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Paperback A Red Death : An Easy Rawlins Novel Book

ISBN: 0743451767

ISBN13: 9780743451765

A Red Death : An Easy Rawlins Novel

(Book #2 in the Easy Rawlins Series)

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Format: Paperback

Condition: Like New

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Book Overview

It's 1953 in Red-baiting, blacklisting Los Angeles, a moral tar pit ready to swallow Easy Rawlins. Easy is out of "the hurting business" and into the housing (and favor) business when a racist IRS agent nails him for tax evasion. Special Agent Darryl T. Craxton, FBI, offers to bail him out if he agrees to infiltrate the First American Baptist Church and spy on alleged communist organizer Chaim Wenzler. That's when the murders begin....

Customer Reviews

5 ratings

Exceptional novel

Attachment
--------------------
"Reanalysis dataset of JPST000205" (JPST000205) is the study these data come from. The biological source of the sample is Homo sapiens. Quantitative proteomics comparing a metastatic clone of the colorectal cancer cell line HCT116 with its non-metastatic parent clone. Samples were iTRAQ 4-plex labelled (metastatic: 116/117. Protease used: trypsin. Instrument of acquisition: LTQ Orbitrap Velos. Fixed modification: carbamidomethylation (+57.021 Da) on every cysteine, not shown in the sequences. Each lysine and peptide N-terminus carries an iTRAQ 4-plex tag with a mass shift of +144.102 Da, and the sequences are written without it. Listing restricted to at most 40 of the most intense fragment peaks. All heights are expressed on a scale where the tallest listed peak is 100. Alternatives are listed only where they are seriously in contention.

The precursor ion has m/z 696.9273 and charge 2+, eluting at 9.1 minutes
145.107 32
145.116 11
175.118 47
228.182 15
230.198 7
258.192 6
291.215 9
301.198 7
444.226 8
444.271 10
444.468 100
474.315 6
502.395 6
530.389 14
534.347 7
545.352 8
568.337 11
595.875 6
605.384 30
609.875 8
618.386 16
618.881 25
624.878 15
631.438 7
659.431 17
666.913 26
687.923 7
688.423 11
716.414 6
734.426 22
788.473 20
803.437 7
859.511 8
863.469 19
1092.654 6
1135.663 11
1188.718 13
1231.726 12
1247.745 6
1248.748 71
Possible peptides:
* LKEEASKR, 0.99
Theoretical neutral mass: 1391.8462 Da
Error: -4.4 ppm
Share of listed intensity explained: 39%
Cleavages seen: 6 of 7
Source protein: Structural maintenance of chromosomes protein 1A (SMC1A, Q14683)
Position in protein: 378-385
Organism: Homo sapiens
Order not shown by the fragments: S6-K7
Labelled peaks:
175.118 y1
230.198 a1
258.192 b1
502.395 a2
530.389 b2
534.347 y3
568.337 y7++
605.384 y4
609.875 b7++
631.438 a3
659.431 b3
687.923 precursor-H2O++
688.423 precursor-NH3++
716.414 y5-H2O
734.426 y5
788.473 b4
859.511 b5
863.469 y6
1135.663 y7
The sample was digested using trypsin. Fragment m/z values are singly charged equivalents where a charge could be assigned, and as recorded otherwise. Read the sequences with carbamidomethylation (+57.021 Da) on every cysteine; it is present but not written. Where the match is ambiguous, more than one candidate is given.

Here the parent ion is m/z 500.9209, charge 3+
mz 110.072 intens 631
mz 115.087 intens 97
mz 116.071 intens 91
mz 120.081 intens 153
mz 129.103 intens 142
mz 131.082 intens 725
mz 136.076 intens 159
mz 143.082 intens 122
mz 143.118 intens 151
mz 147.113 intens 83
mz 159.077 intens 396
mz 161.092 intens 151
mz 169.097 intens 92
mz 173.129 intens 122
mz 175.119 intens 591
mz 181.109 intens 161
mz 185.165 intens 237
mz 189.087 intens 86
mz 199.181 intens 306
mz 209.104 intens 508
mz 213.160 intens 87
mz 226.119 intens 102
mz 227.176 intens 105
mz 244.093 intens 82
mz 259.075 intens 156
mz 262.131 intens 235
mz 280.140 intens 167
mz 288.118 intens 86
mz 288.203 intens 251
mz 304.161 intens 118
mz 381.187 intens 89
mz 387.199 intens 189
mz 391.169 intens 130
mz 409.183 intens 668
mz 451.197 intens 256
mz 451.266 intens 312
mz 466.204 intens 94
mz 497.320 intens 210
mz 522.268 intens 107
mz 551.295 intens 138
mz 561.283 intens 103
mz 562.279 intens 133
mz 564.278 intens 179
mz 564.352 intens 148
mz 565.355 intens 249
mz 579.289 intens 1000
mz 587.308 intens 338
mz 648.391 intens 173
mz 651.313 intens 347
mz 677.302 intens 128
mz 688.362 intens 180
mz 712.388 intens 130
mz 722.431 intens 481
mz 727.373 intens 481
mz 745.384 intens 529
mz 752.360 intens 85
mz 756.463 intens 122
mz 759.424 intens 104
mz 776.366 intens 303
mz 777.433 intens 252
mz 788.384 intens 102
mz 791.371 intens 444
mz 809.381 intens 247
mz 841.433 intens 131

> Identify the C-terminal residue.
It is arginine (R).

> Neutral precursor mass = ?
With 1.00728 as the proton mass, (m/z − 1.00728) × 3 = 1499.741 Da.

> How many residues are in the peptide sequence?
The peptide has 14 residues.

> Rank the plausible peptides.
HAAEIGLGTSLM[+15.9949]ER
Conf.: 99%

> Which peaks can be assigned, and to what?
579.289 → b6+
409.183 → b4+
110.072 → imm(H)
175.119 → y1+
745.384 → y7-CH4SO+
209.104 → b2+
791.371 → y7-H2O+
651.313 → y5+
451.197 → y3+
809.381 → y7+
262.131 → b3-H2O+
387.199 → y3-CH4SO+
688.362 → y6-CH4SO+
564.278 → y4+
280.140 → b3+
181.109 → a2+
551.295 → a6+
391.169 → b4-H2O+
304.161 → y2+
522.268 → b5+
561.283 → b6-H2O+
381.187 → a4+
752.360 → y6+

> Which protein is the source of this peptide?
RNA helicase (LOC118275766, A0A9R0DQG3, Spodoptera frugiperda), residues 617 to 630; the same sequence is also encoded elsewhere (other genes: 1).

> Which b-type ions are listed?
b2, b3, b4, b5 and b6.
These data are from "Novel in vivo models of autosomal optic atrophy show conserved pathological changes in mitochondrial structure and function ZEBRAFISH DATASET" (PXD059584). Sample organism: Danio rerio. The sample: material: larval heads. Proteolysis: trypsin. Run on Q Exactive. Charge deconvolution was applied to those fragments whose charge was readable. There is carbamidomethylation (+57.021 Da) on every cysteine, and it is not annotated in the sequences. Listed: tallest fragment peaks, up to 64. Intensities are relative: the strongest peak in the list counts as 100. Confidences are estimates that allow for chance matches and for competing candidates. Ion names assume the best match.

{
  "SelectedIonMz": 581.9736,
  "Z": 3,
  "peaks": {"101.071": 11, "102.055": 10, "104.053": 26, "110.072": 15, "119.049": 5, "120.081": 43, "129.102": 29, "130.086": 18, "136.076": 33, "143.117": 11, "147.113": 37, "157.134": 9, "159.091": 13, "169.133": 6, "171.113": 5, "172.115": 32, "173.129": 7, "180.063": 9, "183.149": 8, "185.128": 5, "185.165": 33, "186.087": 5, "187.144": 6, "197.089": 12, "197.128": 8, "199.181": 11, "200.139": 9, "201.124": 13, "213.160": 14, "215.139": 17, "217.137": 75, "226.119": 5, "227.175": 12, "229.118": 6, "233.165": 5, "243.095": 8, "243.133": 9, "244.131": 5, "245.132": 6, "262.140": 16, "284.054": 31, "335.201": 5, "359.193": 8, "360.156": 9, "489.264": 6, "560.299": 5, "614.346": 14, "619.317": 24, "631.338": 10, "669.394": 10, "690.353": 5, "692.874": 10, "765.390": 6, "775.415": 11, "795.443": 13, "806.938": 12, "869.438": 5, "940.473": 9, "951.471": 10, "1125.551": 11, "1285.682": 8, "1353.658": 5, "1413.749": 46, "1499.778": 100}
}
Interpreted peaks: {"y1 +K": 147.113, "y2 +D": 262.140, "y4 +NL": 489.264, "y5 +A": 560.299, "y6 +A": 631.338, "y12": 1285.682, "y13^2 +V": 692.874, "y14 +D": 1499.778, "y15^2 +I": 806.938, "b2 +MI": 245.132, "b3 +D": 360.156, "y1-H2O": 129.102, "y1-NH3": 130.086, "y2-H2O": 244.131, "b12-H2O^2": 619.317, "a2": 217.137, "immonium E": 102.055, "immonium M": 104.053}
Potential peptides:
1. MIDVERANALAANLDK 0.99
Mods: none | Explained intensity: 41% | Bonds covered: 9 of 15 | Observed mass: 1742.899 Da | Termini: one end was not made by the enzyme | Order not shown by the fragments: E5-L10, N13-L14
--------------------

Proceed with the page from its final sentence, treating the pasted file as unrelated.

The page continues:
I'm not quite sure if this novel qualifies entirely as a mystery novel because there are so many layers that permeate the book, envelop the senses and relate to the reader about another world that sits on the fringes of everyday African-American reality. There is within thsi book something that can only be compared to the U.S. discovering a Nazi secret decoding book. There is a cadence, a language, a knowledge that is carried within Africanist people, thrugh the neighborhoods, the folks that live in them that is apparent here. That's very, very hard to translate adequately on to paper, to reveal that code, bare it to the light of publication and yet in many ways still keep it private. Easy Rawlins is more complicated than simply being a good man. He's a bit of a tortured man, wanting his best friends woman and child as his own, risking death to be with them and then still remaining loyal to his insane friend Mouse and telling him where they are. Problem #1. Problem #2 Another insane man, an IRS man who is after Easy for not paying his taxes and who challenges Easy as at face value, the color of his skin not realizing that Easy will kill him, wants to kill him and is only stopped by a meeting with Problem #3---an insane FBI agent who wants Eays to infiltrate a Baptyist church to root out communists. Of course Easy knows that communism is the scapegoat for the ol' okey-doke but he's in a terrible spot and getting more and more desperate. Usually half way through a book you can see where it's going, who has to die, who the killer is, even why the killer did something but Mosley turns this around into something that chugs the mystery along but makes it secondary to whatever is goign on in Easy's life. Every thing has a freenzy, a desperation in Easy's life---love, sex, money but he's trapped by what color he is and where he's comfortable. I read this book in a night and felt a nice comfort in its' embrace, its' soft language and hard people. People who drift in and out of the story, some mattering, some not but all the same all of them are watching Easy, some with love, most not. I don't know if this can be seen as the best book from a series and I don't even know if a series can be seen from these books---they stand on their own but shoudl be read one right after the other. I'm jumping all over the Easy map now but the one thing I can say is that I met Mr. Mosley, I wa swalking with a friend and he wa sstanding by a tree in the Village, and right before we got close enough to speak with shared a glance, a look that communicated so much, as much as Easy does in and more about what it is to be an African-American man simply being, how trouble gonna come for you and your choices are face it, run, kill it or be killed. Not too many books teach aabout manhood, African-American manhood so deftly. Buy the book, send it to a friend, not all of them will get it but then tell them that this is why African-American strangers nod, say hello to each